A Mega Drive top five.

Games in the 1990s were way cooler than they are today, right? No, obviously not. But memory plays many a trick upon the individual, leading to a session on Stimpy’s Invention because the cartoon was thoroughly decent. Turns out, even nearly 20 years on, the game was a pile of the brown stuff (albeit with a few instances of rib-tickling funnies). Well, it was compared to these beauts which, today, I can still return to and smile my way through however long it takes to beat ’em. Or, in some cases, pull my hair out in the company of ’til my scalp’s exposed for Google Earth to spy.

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Streets of Rage II

Streets of Rage II (1993)

The best scrolling beat ’em up on any platform in the 1990s – and far superior to the threequel of the series – SoRII is a high water mark of the 16-bit era, and plays wonderfully two decades on from its release. Immediate to pick up, its controls feel natural and the special moves, while a lot more simple than those found in Street Fighter II, give the player that little bit extra oomph when needed, again the hordes of look-alike thugs, boxers, girls-with-whips, Blanka-styled monsters, leap-frogging robots and evil machine gun-toting bosses. This is on the Mega Drive Ultimate Collection disc, available for Xbox 360 and the PS3, and is worth the asking price (of about a tenner) alone. It doesn’t take long to finish – but such is its brilliance that replay value is very high indeed. And the music’s amazing throughout. Check out the final stage below – contains spoilers!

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Flashback

Flashback (1992)

The best-selling French-developed game of all time, this, apparently. The unofficial sequel to the rather fantastic Another World of 1991 in terms of look and play, it’s a complex platformer full of fiendish puzzles and against-the-clock dashes, with settings that are (literally) out of this world. It all starts in the forests of Titan, heads to Earth via a Running Man-style game show, and ends with its protagonist foiling an evil alien plot to overthrown the human race by… erm… becoming us. Well, if you can’t beat ’em, join ’em I suppose. Come the rather bleak, Alien-referencing closing credits, the morphing baddies have seen their own home world turned into a load of pixels rapidly flying away from each other, and Conrad – CONRAD, WHAT KIND OF A NAME IS THAT FOR A HERO? – goes to sleep for a bit. An indefinite bit. With a little luck, the network will pick him up…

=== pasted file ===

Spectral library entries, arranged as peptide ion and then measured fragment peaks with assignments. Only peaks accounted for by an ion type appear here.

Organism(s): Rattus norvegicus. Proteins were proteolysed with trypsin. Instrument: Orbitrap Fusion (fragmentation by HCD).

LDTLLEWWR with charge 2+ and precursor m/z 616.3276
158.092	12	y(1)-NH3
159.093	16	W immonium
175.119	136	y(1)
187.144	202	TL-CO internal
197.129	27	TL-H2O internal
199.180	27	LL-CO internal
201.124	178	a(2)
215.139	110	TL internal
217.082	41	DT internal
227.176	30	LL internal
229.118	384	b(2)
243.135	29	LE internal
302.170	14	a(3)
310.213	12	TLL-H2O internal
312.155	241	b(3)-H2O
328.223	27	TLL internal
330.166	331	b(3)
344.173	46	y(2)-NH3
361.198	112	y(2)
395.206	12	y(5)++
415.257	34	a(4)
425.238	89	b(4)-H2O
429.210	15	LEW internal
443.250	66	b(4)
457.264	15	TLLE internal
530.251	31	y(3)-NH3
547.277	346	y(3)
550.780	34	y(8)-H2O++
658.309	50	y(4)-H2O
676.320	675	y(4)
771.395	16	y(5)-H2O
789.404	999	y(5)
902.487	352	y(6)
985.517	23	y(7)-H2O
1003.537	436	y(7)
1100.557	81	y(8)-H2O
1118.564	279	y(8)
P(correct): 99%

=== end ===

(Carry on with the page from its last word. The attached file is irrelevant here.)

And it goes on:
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Sensible Soccer

Sensible Soccer (1992)

I’m allowing myself one kicking simulation. Sensi is brilliant. I’d still rather play this today than most current-generation titles (the brilliance of the Fifa series aside). So what if it was on the Amiga first – it’s a classic on any machine. (I refused to play the Mega Drive version with the awful music on, though.)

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Earthworm Jim

Earthworm Jim (1994)

Platformers for the Mega Drive didn’t get more weird than this – and despite a raft of infinitely cooler (on paper) characters given their own video games, Earthworm Jim’s playability and sheer out-of-leftfield wackiness ensured it was a cartoon-spawning success. It was essentially a mash-up of the Mega Drive version of Alien 3 (which paled, I will confess, beside the superior SNES release) and excellent Disney flick tie-in Aladdin – but the similarities simply made it that much more instant of appeal. Any game with a final stage villain by the name of Queen Slug-for-a-Butt gets my vote.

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Comix Zone

Comix Zone (1995)

Appearing towards the end of the Mega Drive’s lifetime, perhaps this didn’t get the respect it deserved at the time: for being unique of premise (artist gets sucked into his own comic – it’s hardly shoot-a-load-of-aliens, is it?), visually superb and rock hard. Seriously, I finished this game back around the time of its release, but despite my best attempts today (it, like Streets of Rage II, appears on the Ultimate Collection compilation of games), I just can’t make any headway. But I’m gonna keep trying, so do excuse me…

(Yes, I know, no RPGs. Shining Force 2 and Story of Thor, had ’em both and enjoyed muchly. But I’ve never gone back to them. And the Phantasy Star series is one I’m only just getting into.)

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